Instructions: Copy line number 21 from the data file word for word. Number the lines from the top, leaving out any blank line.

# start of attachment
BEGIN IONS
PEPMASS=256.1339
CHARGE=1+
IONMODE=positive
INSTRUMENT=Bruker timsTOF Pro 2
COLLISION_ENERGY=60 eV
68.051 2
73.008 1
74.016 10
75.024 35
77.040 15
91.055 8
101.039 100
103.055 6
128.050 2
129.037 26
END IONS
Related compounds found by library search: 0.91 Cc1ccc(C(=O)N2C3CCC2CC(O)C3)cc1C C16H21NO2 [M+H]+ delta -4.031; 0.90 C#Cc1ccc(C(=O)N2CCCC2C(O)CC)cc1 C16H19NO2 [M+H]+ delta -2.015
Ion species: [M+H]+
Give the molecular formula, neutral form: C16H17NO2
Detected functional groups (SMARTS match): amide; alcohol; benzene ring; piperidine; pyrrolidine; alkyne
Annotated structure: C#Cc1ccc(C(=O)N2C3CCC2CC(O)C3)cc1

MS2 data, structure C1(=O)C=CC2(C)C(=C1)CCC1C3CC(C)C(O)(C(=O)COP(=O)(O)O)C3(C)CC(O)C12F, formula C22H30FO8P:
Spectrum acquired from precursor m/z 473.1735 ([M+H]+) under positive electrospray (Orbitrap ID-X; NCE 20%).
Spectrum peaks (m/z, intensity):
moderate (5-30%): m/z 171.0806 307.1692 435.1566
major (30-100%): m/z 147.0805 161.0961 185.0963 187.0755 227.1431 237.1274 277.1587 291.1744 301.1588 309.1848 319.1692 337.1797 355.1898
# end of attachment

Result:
Detected functional groups (SMARTS match): amide; alcohol; benzene ring; piperidine; pyrrolidine; alkyne